HIIT training is best for weight loss, speed training, and time-crunched workouts
By Jamal Al-Bayaa, Staff Writer
Sprint for 20 seconds at a 100 per cent exertion level, then rest for 40 seconds before doing it again. By the five-minute mark, participants are already sweaty, and huffing and puffing like they’re getting ready to blow a house down. If anyone is brave enough to follow this regimen for 20 minutes, they’ll definitely “feel the burn.” Or pass out. It’s really just a matter of which one comes first.
Sound crazy to you? It sounds crazy to a lot of people, but recent science and trends have been crowding around the idea that HIIT training, as it’s called, is the most effective type of cardio you could be doing if you’re training for speed, power, weight loss, and heart health. That’s pretty much all of the general reasons to do cardio in the first place, unless you have very specific requirements or ambitions.
The secret to HIIT’s effectiveness at reaching those specific milestones is that it’s not really cardio at all, and yet it’s still cardio. Specifically, HIIT training trains anaerobics more than aerobics. Muscles more than lungs. It’s not quite cardio and not quite a barbell: let’s just suffice to call it bardio, and recognize it as an efficient fusion that will simultaneously gas you and give you strength and power. The tradeoff for the physical prowess acquired by sprints may be scoffed at by some, but they do exist.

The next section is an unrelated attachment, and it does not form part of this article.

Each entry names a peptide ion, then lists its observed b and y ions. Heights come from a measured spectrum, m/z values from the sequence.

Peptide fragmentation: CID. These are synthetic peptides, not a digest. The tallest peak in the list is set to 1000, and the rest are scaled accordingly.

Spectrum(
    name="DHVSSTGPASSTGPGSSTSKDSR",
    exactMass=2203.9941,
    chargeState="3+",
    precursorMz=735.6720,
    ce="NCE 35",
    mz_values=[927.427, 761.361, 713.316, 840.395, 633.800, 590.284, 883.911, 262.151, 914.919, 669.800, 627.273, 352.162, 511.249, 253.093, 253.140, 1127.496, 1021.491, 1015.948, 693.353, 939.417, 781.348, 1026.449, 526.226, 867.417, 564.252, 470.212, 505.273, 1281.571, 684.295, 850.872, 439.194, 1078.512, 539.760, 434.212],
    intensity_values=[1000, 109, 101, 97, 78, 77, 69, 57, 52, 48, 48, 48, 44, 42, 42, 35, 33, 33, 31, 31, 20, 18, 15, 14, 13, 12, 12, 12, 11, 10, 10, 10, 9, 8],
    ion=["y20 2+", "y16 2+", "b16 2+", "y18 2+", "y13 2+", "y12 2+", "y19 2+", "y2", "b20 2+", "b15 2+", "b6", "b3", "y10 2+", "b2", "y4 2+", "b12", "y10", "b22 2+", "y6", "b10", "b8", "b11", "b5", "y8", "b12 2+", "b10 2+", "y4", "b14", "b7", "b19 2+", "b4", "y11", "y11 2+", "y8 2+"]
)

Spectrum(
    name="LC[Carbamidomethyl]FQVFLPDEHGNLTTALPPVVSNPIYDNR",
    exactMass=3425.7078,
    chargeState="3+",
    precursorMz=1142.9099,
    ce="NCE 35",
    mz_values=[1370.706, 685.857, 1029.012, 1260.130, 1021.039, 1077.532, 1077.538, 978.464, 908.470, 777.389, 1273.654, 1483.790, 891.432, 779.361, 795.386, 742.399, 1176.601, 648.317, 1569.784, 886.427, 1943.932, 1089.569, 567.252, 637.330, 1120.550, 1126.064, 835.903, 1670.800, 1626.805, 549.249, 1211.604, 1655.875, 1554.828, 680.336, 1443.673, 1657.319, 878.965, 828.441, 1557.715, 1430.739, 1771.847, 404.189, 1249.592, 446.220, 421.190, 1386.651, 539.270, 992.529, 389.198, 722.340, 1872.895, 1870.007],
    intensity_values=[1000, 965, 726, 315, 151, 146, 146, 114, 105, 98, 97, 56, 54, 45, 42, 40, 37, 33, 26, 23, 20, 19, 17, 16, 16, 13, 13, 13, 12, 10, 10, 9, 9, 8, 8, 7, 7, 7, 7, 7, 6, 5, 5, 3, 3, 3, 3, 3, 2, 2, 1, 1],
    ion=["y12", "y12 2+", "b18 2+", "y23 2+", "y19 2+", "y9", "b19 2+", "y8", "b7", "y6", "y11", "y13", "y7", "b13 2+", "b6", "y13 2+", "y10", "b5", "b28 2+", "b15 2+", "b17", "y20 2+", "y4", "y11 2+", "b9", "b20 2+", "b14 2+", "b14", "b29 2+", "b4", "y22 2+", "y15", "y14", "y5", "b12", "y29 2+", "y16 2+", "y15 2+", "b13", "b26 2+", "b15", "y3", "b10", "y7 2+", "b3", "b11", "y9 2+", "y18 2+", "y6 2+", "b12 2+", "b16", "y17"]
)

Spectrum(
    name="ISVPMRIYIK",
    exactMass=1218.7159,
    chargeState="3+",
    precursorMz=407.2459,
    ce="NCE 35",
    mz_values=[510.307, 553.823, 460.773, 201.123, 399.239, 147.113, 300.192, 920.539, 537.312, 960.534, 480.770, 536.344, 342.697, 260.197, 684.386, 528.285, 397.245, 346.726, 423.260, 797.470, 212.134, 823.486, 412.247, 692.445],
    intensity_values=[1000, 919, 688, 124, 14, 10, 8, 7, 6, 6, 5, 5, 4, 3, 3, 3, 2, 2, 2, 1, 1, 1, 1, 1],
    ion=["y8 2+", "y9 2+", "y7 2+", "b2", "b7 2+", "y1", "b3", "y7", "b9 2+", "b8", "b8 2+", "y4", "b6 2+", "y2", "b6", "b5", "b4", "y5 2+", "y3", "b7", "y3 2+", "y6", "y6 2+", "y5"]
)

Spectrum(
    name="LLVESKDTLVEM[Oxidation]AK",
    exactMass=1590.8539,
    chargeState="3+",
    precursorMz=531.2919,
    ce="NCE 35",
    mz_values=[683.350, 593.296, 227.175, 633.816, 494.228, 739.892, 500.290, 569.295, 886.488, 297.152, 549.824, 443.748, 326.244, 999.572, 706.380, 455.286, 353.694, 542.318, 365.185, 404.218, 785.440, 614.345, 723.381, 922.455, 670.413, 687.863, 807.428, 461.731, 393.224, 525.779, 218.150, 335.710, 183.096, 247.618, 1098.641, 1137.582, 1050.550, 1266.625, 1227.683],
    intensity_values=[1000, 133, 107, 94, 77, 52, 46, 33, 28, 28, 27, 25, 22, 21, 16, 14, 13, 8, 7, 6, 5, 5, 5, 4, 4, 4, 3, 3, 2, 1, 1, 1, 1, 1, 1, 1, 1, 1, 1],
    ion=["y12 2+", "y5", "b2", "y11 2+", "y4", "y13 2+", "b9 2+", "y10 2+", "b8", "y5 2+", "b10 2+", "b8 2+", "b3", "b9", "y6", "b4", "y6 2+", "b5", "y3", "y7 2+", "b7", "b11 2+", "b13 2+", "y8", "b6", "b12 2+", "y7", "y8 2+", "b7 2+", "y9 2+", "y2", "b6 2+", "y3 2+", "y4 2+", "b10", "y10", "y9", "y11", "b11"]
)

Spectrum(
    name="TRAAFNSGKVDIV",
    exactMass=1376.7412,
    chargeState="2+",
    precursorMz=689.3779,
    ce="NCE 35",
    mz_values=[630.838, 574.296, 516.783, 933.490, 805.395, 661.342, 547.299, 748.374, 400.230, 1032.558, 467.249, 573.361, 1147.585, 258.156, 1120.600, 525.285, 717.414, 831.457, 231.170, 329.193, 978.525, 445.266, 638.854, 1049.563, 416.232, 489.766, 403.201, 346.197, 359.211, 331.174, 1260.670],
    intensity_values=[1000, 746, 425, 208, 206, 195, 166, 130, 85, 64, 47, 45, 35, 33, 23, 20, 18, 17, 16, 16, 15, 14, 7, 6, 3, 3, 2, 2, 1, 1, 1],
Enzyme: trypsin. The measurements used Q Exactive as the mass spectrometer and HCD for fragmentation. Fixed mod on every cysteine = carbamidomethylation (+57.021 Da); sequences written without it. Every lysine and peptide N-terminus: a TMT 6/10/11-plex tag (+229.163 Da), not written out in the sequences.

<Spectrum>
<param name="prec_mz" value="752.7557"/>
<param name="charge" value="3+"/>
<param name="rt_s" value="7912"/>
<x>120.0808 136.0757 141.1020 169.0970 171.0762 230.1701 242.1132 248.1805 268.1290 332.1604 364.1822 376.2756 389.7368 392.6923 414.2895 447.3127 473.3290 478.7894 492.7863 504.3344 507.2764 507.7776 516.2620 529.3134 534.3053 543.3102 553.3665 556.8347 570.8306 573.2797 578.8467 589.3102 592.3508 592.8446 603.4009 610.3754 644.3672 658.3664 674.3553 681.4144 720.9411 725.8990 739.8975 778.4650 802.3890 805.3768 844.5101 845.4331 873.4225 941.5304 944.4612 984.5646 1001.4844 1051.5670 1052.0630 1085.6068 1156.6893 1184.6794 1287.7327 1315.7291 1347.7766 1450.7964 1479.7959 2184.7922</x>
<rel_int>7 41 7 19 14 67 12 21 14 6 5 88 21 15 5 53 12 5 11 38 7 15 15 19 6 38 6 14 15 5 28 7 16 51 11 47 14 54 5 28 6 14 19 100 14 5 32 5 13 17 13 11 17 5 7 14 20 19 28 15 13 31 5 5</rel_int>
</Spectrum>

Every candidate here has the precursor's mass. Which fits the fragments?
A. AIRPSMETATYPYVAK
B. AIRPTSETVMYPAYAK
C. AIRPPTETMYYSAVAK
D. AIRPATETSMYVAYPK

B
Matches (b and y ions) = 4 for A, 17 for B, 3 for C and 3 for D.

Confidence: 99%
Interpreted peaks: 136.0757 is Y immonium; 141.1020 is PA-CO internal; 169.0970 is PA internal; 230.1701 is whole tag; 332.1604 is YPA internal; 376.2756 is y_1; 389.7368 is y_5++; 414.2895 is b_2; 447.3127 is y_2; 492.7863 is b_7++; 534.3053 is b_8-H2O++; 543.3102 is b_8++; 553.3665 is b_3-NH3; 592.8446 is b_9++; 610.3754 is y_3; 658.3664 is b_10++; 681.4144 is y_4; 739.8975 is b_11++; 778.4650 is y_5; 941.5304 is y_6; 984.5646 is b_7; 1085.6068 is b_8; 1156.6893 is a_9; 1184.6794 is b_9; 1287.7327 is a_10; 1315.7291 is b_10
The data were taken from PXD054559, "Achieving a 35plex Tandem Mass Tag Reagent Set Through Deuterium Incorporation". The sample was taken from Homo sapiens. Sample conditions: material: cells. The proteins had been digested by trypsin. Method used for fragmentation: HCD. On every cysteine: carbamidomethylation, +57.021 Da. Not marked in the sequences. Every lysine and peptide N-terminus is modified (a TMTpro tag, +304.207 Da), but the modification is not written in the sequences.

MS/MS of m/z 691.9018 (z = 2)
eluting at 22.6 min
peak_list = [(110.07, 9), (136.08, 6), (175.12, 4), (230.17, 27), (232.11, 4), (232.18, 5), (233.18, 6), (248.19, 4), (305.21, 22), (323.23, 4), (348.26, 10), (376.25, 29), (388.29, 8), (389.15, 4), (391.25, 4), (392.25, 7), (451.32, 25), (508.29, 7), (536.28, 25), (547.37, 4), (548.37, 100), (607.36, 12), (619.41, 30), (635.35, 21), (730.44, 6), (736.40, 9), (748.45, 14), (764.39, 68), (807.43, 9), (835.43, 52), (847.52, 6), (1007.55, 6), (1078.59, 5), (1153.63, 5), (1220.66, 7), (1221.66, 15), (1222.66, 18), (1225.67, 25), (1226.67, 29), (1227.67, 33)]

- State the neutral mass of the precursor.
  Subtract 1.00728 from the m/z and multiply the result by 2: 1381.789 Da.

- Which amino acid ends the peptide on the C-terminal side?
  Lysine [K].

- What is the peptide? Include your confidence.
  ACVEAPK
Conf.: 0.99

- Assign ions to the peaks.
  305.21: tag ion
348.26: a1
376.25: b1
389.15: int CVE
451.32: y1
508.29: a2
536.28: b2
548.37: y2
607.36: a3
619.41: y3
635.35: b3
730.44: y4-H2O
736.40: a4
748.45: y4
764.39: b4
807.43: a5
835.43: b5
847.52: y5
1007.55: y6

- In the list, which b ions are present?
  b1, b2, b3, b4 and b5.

First, HIIT does not include long-distance endurance in the list of traits it effectively improves. As a partially anaerobic exercise, it isn’t well suited to large amounts of volume over a long period of time. Although sprinting for endurance is ineffective, adding 60 second sprints into otherwise singularly paced long-distance runs has been found to increase endurance levels in runners considerably.
Second, the tradeoff for physical abilities may actually be mental regeneration. Steady state cardio (running on the treadmill for upwards of 20 minutes) was found to be exponentially more effective than HIIT at regenerating cells in the brain, suggesting that long distance running is more stress relieving and cognitively beneficial, which is something major for students to consider if planning a fitness routine.
Lastly, HIIT training poses a greater risk of injury to all who participate in it, but especially non-athletes (as compared to athletes of a similar demographic). Especially, UBC researches have shown that knee injury is much more common among these non-athlete groups. Take that with a grain of salt though—these study participants were engaged in little to no exercise, and then asked to immediately jump into an exercise regimen made for a highly conditioned athlete/fitness enthusiast. HIIT training doesn’t hurt people, pushing past limits without considering how much a body can comfortably handle hurts people.
With all that being said, HIIT training is a great way to spice up a workout, especially for athletes. For non-athletes, the principles can be applied in a more gentle way to build up fitness levels. Start this training for all the benefits, and then stick with it for my favourite reason of all: it’s actually fun!